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February 2012 St@teside

Further Incentives Needed for Electronic Health Records

The Health Information Technology for Economic and Clinical Health Act (HITECH), part of the 2009 financial stimulus package passed by the Obama administration, gives doctors, hospitals, and other providers funding incentives to digitize and share health care records. Proponents of electronic health records argue that their creation will make a more efficient care delivery system that can reduce medical errors, while cutting costs by reducing duplicative tests and health care services.

A report by the Bipartisan Policy Center1 identified six barriers to successful health IT implementation, and made recommendations in each of the areas. Barriers include:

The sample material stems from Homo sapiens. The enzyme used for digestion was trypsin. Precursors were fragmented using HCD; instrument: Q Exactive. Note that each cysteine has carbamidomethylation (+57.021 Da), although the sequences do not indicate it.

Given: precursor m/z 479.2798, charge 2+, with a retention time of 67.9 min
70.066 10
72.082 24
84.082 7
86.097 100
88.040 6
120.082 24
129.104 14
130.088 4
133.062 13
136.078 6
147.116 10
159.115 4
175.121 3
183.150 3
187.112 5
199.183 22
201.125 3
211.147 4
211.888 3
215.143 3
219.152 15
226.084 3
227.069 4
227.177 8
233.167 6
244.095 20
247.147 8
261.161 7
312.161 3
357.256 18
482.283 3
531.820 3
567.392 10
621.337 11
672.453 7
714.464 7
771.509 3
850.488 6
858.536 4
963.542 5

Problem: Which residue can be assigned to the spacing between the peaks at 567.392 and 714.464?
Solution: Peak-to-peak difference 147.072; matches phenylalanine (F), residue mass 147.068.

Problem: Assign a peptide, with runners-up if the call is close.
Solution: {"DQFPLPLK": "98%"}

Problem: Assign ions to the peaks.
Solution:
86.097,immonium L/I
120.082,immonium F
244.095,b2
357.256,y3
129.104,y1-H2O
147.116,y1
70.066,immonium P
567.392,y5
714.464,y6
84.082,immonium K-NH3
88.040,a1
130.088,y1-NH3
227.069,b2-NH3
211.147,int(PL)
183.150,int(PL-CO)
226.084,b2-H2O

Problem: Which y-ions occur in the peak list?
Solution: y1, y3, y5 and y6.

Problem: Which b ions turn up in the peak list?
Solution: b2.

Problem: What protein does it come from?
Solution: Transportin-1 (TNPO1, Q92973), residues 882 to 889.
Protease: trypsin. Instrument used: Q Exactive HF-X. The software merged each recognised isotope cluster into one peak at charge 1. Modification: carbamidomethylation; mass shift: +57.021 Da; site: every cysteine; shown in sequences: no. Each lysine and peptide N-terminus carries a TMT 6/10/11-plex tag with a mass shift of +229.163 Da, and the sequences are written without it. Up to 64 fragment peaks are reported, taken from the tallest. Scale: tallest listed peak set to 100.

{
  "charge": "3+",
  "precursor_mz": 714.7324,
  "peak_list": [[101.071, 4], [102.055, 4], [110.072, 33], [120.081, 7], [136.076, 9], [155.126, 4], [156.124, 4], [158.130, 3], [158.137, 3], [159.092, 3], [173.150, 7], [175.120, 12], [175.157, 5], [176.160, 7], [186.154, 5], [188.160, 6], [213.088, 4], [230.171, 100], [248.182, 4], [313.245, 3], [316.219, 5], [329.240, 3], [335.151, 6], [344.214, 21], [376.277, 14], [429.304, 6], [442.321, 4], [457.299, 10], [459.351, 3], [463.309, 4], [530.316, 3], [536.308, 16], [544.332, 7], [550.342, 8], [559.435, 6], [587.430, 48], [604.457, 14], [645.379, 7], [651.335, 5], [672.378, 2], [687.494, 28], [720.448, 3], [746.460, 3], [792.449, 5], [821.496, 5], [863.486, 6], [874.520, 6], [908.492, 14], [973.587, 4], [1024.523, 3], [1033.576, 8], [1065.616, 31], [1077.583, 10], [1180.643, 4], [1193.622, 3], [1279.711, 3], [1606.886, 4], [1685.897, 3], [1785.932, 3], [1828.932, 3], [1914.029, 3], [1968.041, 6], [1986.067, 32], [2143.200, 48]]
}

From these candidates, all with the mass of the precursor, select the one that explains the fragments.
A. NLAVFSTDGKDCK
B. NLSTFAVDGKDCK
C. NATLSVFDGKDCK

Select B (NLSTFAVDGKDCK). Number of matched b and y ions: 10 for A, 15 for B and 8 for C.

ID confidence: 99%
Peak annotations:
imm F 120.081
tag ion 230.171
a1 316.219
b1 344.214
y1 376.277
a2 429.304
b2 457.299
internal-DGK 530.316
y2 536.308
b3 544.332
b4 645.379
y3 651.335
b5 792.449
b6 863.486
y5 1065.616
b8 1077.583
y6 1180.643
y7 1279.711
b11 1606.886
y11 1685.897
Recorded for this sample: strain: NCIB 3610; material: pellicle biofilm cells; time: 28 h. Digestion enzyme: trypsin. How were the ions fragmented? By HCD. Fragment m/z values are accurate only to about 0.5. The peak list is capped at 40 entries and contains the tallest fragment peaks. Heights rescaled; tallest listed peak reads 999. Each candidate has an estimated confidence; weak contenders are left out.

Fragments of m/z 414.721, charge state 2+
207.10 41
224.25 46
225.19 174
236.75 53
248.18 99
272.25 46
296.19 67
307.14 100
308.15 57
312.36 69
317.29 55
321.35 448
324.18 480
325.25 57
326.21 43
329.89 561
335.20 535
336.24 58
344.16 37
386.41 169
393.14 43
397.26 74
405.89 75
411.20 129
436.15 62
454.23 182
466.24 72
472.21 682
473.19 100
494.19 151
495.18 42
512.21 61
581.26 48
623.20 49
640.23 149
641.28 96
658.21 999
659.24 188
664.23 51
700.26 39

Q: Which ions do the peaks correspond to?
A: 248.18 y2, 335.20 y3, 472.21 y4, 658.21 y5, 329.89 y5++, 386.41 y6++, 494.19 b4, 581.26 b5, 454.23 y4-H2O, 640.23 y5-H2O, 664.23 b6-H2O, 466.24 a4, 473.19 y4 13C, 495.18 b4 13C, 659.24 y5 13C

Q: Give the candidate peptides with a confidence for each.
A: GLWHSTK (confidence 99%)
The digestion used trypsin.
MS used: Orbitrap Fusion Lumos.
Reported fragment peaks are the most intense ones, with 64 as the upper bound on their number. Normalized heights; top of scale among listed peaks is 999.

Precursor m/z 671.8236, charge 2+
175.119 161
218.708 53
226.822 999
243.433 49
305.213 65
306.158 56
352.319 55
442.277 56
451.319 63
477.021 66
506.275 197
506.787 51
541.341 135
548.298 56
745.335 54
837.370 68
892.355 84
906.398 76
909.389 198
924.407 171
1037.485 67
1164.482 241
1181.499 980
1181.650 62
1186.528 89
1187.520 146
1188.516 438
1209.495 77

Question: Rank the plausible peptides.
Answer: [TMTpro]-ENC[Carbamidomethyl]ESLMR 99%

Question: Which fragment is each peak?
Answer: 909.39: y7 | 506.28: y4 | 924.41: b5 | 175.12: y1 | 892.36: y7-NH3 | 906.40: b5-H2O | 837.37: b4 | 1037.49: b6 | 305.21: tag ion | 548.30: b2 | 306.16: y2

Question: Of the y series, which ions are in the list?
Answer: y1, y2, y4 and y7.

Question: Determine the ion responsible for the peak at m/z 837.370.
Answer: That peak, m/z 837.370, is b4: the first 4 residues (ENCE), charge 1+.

• Misaligned incentives;
  • Lack of health information exchange;
  • Limited level of consumer engagement in using electronic tools;
  • Limited levels of electronic health record adoption;
  • Privacy and security concerns; and
  • Multiple federal priorities require focus and attention.

The report recommends private and public entities to align incentives to reward health IT and foster the adoption of common standards by June 30, 2013, and emphasizes the need for more education and implementation assistance. The report also recommends leveraging federal programs like the Beacon Community Cooperative Agreement Program to accelerate implementation of a more robust health information exchange, and by making lessons learned by the programs publicly available. The Beacon program is funded by the United States Office of the National Coordinator for Health Information Technology, and provides funding to 17 selected communities that have made progress in developing systems of electronic health records and health information exchange.

1The report was produced by the Bipartisan Policy Center’s Task Force on Delivery System Reform and Health IT. The task force is made up of 32 members and is co-chaired by former Senators Tom Daschle and Dr. Bill Frist.